Greater Valencia has seen frenetic scenes in the last 72 hours. Reports, pictures and videos have flooded social networks: people looting supermarkets, shops, warehouses and even factories in every part of the city from north to south, plundering not only food but also everything else from machines, fridges to roof-plates, in what constitutes the worst violence in the city since the February 1989 riots and the worst in the country since the Ciudad Bolívar looting in December.

To give you a sense of the scale of the events, the 18 kilometers that stand between Naguanagua and Flor Amarillo represent roughly the same distance as that between Petare and Tazón. Valencia is Venezuela’s third largest city. Located 120 kilometers from Caracas with around 2 million inhabitants, Valencia is often ignored because of its lack of appeal to tourists. It’s more famous for its now-decrepit industrial zone.

For a month, we’ve seen a daily cycle of protest, barricades and tear gas, usually in the same few places as the 2014 Guarimbas: El Trigal, Prebo, Tazajal, San Diego and Isabelica, with mild participation in new areas. It suddenly escalated on Tuesday, the day after Maduro announced his plans for his fraudulent constituent assembly.

While much of the city was paralyzed by “El Trancazo”, hoodlums took the chance to attack shops in Naguanagua municipality, north of the city, with at least three supermarkets looted on Avenida Universidad by armed groups. Reports from people on the scene stress police not only failed to respond but actually participated in the looting.

On Wednesday, mayhem moved to the south of the city,  popular areas, with heavy looting reported in Flor Amarillo, Isabelica and Bella Florida neighborhoods. Groups of hundreds of people broke into a Central Madeirense supermarket in Isabelica taking everything with them. An INCES technical school was plundered and burned less than 500 meters from the National Guard Core 2 headquarters, with Chinese-owned stores also looted.

A Polar warehouse located near the south highway was looted too. The mobs stole literally everything: food, beers, trucks, roof-plates, toilets. Not far from there, a 21 year old was killed, allegedly by a store-owner whose shop he was trying to break into in the Bella Florida Neighborhood, according to Minister Nestor Reverol’s statements.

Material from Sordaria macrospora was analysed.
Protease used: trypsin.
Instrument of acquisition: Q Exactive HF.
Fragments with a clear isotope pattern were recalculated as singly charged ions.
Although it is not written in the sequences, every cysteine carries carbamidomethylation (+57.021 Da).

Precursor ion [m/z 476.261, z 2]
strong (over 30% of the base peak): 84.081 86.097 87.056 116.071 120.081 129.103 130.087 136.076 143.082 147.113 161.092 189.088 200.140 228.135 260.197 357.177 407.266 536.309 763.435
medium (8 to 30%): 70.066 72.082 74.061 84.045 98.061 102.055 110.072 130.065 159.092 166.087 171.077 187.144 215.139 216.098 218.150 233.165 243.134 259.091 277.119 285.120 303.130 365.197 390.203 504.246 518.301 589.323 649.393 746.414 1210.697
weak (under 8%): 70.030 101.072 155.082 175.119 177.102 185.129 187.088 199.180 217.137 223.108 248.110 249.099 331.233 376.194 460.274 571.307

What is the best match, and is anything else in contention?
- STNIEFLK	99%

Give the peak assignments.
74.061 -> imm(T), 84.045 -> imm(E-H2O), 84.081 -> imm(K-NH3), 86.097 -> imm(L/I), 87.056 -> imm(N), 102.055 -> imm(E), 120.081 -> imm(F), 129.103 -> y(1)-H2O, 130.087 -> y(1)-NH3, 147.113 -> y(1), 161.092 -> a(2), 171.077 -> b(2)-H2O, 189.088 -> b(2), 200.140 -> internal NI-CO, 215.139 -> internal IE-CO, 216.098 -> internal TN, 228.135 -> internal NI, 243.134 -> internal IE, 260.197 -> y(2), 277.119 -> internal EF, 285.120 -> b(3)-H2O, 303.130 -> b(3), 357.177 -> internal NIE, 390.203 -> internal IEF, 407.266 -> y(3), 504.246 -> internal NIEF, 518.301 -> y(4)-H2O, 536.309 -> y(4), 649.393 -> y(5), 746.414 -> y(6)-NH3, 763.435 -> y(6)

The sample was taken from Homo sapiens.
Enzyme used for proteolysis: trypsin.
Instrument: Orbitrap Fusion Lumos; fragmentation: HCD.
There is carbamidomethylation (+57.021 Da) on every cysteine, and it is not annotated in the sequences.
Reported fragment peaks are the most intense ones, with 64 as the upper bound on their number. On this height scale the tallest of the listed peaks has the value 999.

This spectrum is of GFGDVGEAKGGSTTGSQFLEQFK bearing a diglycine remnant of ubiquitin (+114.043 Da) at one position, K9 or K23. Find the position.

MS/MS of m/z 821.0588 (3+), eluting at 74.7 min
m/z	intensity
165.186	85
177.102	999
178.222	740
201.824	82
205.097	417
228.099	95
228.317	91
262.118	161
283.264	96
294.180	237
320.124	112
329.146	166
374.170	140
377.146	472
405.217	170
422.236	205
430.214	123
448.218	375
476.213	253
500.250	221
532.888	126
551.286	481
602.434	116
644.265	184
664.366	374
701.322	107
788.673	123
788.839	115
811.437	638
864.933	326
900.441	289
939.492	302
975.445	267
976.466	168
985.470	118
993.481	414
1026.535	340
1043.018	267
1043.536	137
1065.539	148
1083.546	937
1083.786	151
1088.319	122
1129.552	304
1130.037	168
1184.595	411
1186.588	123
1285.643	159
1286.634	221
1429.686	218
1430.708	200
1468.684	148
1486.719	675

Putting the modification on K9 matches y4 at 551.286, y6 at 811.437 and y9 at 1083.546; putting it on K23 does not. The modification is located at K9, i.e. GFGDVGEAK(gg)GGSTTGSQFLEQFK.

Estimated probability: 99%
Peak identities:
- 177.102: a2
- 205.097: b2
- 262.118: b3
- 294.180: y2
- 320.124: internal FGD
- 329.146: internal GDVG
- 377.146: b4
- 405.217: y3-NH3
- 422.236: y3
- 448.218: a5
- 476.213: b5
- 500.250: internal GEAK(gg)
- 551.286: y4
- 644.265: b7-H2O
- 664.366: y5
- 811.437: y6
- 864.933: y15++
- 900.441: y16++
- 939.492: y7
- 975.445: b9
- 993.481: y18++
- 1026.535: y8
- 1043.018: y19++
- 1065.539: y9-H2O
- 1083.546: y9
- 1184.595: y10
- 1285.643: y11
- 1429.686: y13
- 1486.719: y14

Not even this McDonald’s was spared

On Thursday, the violence continued with little response from the police or the GNB. The Mocasa Pasta factory in Bella Florida was looted while it was in operation: this video was filmed by a worker who had to flee the plant while watching helplessly, narrating and breaking into tears as hundreds of people began snatching the company’s equipment.

These pictures are only a taste of a week of lawlessness. At least 70 stores had been reported looted on the press as of Thursday morning, with the number likely higher, considering the all-encompassing media blackout and the fact that the poorer areas have less penetration by social media to document and spread the news.

It’s a dramatic moment for us. People rushed to the supermarkets yesterday frantically buying whatever food their meager salaries would afford to survive for a few days, fearing the looting spree may continue. There’s unprecedented fear in people’s faces. The days of joking about every bit of awful news we get are behind us. This shit is serious.

The Whatsapp groups I’m in have been exploding with messages from all corners, with neighbors in the street organizing, fearing that when the merchandise runs out, the mob will go into private homes. There are reports of owners allowing people to loot the food in their store in an orderly fashion so long as the looters don’t destroy the place. It’s a lot to digest.

We’ve seen this coming for a long time. We’ve been calling for this to happen by saying “que bajen los cerros,” and it’s the consequence of the looting mentality imposed by the government year after year, as it celebrates El Caracazo as some sort of heroic popular revolt against the “greedy” private sector.

The days of joking about every bit of awful news we get are behind us. This shit is serious.

The difference with 1989 may be the media blackout and the lack of repression of today’s explosion, but the result is the same, communities broken and destroyed, owners losing what they’v built in a lifetime of work, people dead. The worst part of it all is that, despite the endgame feeling of these events, Maduro’s regime may only be just starting.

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